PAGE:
In other words, if the child doesn’t appear broken, doesn’t want to be hugged right after being hit, cries in the wrong way, or doesn’t seem sorry enough in prayer to God, then “the chastisement obviously did not work, and should be repeated a second time,” or perhaps even a third time, although Reb Bradley apparently rarely hears of a third time being necessary (p. 73). It would seem that Reb Bradley has mentally adapted the verse, spoken by Jesus, from “Let the little children come to me, and do not hinder them” (Luke 18:16), to a crusade-like mentality of “Beat the little children until they come to me and confess their sins with appropriate sorrow.” Reb Bradley also seems to believe that a parent can and should beat their child into demonstrating love through a hug, which is an absolutely disgusting attitude for a parent to have.
As if that’s not horrifying enough, there is also a list of behavior during chastisement that “merits extra discipline” because they indicate resistance to parental authority (p. 73-74).
- “Moving away from the rod” (p. 74).
- “Putting their hand in front of their bottom” (p. 74).
- “Pleading for mercy; making vehement promises of repentance” (p. 74).
- “Requesting limited number of swats” (p. 74).
- “Extra loud, angry crying” (p. 74).
Why is it ok for me to ask God for mercy, but a child requesting mercy from a parent deserves more punishment? Why is it ok for people like King David and Job to express strong negative emotion, sometimes even toward God, but a child who feels anger when hit by a parent deserves to be hit more? And how is a child expected to override the subconscious physical reflexes that help prevent bodily injury?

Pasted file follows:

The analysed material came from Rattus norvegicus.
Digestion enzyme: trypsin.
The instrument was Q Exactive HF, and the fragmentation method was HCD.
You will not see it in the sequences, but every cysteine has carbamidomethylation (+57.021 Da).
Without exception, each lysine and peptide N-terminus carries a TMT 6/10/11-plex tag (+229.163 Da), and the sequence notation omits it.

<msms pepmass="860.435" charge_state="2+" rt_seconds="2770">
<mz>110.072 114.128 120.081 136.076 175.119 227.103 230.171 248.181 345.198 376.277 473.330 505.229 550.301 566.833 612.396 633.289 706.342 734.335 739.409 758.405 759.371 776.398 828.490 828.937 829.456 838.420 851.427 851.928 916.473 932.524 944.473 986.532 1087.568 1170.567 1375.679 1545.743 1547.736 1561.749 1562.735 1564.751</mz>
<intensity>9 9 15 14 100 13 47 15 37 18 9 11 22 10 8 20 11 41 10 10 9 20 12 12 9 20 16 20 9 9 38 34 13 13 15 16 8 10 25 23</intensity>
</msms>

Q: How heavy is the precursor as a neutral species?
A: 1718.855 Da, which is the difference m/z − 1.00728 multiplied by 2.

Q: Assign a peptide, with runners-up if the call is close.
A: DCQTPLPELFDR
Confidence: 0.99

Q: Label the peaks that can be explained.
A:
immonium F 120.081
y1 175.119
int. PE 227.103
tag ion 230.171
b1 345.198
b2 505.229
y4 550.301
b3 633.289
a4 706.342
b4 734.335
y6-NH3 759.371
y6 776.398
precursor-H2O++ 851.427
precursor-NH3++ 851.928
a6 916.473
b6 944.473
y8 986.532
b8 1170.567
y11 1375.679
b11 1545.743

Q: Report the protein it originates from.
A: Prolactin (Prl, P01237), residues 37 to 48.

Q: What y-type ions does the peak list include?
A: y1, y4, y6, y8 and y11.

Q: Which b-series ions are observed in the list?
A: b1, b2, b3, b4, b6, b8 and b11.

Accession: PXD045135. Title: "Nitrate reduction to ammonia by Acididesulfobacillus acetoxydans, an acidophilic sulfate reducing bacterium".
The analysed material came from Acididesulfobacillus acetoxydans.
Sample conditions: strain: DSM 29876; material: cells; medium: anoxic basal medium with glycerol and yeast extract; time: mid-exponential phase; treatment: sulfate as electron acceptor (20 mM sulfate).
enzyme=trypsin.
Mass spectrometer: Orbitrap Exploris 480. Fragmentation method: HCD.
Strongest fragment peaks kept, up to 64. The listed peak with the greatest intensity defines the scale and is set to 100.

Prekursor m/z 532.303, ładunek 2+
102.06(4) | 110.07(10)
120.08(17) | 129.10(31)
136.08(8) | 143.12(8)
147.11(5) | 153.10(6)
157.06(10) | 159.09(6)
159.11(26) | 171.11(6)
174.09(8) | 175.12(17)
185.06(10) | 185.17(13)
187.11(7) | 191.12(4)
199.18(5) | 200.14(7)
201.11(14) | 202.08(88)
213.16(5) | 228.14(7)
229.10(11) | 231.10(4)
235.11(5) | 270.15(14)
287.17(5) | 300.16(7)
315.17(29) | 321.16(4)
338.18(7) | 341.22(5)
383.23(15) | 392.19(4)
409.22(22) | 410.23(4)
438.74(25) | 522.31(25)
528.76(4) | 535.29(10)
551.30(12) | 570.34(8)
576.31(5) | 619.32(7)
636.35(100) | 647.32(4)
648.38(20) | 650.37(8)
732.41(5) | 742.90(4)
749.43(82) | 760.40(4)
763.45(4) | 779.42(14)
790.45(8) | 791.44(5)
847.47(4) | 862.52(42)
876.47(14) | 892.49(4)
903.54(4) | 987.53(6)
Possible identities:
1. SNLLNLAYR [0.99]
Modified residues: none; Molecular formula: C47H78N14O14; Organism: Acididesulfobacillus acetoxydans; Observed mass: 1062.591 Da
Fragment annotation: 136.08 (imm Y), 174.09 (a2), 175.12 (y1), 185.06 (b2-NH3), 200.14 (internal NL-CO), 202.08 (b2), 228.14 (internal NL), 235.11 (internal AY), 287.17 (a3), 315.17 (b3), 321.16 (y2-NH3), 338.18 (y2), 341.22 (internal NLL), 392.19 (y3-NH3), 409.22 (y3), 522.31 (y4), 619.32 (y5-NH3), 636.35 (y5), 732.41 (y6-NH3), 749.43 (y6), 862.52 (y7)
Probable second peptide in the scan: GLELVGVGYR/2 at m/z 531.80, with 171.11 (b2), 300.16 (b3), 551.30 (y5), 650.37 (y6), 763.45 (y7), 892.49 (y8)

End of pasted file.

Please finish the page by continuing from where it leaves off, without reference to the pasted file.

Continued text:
If you are wondering what this type of spanking can be like from the child’s point of view, here is a truly heartbreaking first-hand account. Clearly, even calm parent using an “appropriate” rod can be abusive in their attempts to follow these guidelines of chastisement.
Reading this book, you notice right away that almost everything is a strong assertion that is not backed up by evidence, not even Biblical evidence. The lack of support throughout the book makes the few verifiable claims stand out even more; unfortunately for Reb Bradley, the verifiable data from his book is easily disproved by a few simple google searches. For instance, he claims, without citing his source:
“That society which does away with corporal punishment will raise undisciplined, self-consumed young people, who lack the security that comes from being required to stay within firm limits. Sweden and Denmark, famous for their prostitution, drugs, and child pornography, are the world’s first countries to have outlawed spanking. Not surprisingly, since their first generation of undisciplined children has grown up, these two countries are now reported to have the highest teen suicide rates in the world. Eliminating the rod is not a sign of a civilized society, but of one in moral decline” (p. 69-70).